Monday 11 September 2017

Would You Use a Book Doula?

We're probably familiar with the word 'doula' being associated with pregnancy and birth, but until I read this Guardian article (courtesy of a writer in a Facebook group I belong to- thank you PR) 'Book doulas: the new way to push your writing into the world', I'd not heard of it in connection with books...

My first reaction was good grief!

It sounds a great idea, having that support and one to one contact, but there is a cost involved and you'd still need to research the person to assess their experience to take on the role- and how do you decide whether they're good enough?

We know the writing world has changed so much in the past 10 years.

Self-publishing has lost most of the taint of vanity publishing, and serious writers going this route know they need to write the best story they can, produce a good manuscript and get an editor who knows what they're doing- and can prove it; along with a book cover designer-among the numerous items to tick off the self-publisher's list.

Numerous services for writers have emerged, and only the individual writer can decide what they think they might benefit from.

But consider the following first (and I'm referring to the UK here):

We already have: mentoring, critique groups, regional writing organisations (offering lots of choices for developing your writing skills and bringing your book to life), genre specific organisations (with conferences, local groups and numerous opportunities to network, even take part in agent 1 to 1's etc), podcasts, book festivals...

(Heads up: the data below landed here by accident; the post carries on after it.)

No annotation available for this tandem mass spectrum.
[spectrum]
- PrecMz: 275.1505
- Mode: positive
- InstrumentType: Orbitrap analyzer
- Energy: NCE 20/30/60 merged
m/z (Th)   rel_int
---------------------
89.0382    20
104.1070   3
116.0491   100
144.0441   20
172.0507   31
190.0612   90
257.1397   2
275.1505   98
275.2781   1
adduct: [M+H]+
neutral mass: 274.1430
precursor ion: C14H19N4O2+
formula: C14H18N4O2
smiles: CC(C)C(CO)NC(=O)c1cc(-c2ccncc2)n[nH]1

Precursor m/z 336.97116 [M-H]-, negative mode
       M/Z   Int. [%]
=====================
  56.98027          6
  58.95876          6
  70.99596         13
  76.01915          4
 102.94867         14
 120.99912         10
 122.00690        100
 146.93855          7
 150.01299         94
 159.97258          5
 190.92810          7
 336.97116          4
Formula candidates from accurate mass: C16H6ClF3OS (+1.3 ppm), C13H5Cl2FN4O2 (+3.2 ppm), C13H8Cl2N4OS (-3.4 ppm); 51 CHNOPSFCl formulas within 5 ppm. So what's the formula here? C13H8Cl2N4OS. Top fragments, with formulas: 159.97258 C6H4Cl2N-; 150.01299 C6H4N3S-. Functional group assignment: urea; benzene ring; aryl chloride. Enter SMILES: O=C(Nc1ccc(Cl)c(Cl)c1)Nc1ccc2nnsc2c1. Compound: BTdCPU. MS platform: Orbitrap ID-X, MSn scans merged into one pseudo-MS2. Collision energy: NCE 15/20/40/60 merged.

reading together...
Even mainstream publishers have got involved: The Faber Academy, and Penguin Random House with The Writers Academy are just the two that come to mind.

Then there's universities offering creative writing courses, and degrees.

Writing Magazine has been running their writing courses for many years.

Yes, even writers' groups and clubs; choose wisely and you'll find published writers who belong to them and will pass on advice, encouragement and help writers develop. Often, those writers were gifted with the generosity of their peers when they were first experiencing those qualms.

You can learn from any of these, with support and advice to develop the skills and resilience you need to produce that book, or other writing.

Of course there's a cost to all these things too, but you can mix and match as your needs - change.

Doulas may find their way into the vast world of writing services and opportunities, but when there's already so much available, are they really needed?

Do you have any thoughts on this topic?


Wendy's Writing said...

Gone are the days when you 'just wrote a book' - the help out there is overwhelming.

Teresa Ashby said...

My reaction was just the same as yours, Carol! Good grief!

Carolb said...

Yes it is Wendy. But the writer is still the one who has to sit at the keyboard writing and editing it, and coming up with the ideas to start with. :-)

Teresa- I'm still not sure what to think about it now.

Julia- at least if you ever meet one, you will know what they do. :-)

Patsy said...

Would this doula be able to help with the writing, the editing, the proofreading, the formatting, the cover, the promotion and everything else involved? It's very rare to find a person who is good at it all. I'd rather get help from several people who're great in just one or two areas, than one person with limited talents over a wider field.

Carolb said...

That's a good point Patsy.

It seems that the doula has a variety of skills, but it doesn't mean they'd have all the skills the writer might need, or the depth of experience required.